Tuesday's design collaboration came up with a good looking couch frame. I then "sculpted", sanded, and reassembled the couch so that it may go out to our Rockville showroom.

We're having a second back cushion made, as the complaint on the top of the list (so far) is that the back is too hard/stiff. I'm personally not terribly in love with the bullnose on the arm, and we still need to pin down the edge treatment for the rest of the frame.

We'll do all that after we get a few weekends worth of input from out customers. If you happen to be in Rockville MD, come by the Hardwood Artisans showroom and sit in it.

Monday, June 9, 2008

Couch Prototype

Most of what I've been working on, when I haven't been hiding from heat stroke, has been the prototype couch. The Mark I was entirely build from plywood, to get the basic dimensions and feel.

After getting the upholstery back, we had round 1 of sitting and adjusting, which consisted of 8 people sitting and giving their opinions, some more detailed than others, and concluded with the need for 2 more inches of back padding, more slender arms, and a seat pitch adjustment. Round 2 had 10 (maybe more) people getting grilled on the feel of the couch, and concluded with a need to drop the arm by 3/4", as well as the whole couch by 3/4".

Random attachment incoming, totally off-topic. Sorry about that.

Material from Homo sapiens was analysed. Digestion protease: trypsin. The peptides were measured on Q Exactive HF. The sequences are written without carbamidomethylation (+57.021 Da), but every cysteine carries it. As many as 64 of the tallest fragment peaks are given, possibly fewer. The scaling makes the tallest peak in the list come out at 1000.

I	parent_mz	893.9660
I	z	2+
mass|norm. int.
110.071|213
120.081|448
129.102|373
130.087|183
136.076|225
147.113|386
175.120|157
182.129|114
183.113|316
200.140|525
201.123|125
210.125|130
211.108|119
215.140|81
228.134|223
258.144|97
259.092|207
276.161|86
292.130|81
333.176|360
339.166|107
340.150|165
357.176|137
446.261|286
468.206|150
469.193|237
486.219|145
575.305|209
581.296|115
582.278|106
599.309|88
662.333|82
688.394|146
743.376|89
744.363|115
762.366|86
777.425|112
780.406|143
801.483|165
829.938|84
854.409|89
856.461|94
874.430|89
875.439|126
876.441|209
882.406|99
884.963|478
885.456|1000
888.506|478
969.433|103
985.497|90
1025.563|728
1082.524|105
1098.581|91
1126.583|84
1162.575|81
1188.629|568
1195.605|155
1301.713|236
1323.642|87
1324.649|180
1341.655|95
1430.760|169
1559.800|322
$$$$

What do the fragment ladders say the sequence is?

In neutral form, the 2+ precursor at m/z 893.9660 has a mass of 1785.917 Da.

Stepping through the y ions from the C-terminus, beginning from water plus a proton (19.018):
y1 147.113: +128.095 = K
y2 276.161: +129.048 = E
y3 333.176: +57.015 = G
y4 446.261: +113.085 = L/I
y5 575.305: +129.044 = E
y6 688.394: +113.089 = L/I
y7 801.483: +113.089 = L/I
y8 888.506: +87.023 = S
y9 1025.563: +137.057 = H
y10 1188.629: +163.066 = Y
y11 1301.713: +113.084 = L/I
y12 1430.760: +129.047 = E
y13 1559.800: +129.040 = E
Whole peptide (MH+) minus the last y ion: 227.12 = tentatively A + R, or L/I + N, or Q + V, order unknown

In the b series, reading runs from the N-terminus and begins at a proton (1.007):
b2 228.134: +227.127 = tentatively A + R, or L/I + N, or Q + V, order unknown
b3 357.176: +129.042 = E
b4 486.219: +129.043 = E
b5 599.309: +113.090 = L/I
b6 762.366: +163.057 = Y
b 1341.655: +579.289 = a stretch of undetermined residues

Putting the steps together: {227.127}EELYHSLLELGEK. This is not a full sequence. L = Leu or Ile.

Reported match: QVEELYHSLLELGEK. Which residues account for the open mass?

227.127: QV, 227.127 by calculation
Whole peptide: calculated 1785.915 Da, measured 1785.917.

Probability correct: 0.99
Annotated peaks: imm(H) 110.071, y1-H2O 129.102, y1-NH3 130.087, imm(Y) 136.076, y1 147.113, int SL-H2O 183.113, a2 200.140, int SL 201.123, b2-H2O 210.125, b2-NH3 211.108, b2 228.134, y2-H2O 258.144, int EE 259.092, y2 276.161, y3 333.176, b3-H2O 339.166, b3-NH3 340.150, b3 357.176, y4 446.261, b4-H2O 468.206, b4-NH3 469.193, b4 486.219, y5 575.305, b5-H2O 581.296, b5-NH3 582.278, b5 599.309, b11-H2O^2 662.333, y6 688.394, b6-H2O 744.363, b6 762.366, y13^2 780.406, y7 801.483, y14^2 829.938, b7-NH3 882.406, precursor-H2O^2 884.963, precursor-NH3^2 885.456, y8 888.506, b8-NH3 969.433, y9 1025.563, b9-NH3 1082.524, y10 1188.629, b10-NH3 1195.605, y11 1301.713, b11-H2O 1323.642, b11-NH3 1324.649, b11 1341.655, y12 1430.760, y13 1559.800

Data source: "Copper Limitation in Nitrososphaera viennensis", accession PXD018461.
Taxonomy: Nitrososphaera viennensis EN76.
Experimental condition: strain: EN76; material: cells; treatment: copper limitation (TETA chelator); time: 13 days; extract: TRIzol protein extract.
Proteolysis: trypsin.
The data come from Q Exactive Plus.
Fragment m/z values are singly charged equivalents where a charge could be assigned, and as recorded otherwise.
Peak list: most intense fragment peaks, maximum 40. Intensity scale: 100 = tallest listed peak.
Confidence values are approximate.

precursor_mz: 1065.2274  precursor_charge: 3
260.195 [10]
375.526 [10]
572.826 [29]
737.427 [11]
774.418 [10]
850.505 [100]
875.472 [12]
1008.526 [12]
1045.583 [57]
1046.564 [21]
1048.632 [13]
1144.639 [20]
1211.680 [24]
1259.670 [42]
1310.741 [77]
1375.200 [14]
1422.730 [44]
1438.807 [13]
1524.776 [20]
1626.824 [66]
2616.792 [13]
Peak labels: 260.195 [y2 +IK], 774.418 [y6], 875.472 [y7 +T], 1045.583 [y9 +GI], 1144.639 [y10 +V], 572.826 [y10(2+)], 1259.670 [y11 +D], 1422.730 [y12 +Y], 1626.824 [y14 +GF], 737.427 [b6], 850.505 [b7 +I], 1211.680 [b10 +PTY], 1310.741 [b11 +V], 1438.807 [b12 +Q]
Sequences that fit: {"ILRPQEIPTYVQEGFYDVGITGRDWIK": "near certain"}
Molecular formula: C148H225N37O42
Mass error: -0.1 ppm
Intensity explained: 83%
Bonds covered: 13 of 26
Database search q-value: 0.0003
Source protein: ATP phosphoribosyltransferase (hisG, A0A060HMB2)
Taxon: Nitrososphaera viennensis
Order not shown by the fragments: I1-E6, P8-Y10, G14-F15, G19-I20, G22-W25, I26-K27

Thursday I did a little AutoCAD drawing, trying to nail down the aesthetics, and tie it into the Mid-Century Line. My ideas seemed to be somewhat well received, which gives me some encouragement to this whole design thing.

Today, we started in on the Mark II. Solid wood, finalizing dimensions and construction methods (even though we are just screwing this one together, we are thinking of how the "real" versions will be put together), and getting ready to sculpt.

The Mark I with uphostery, Mark II waiting for upholstery.

I've also finally gotten around to photographing the cubes
Cherry by itself, and the scrap box stacked atop the cherry.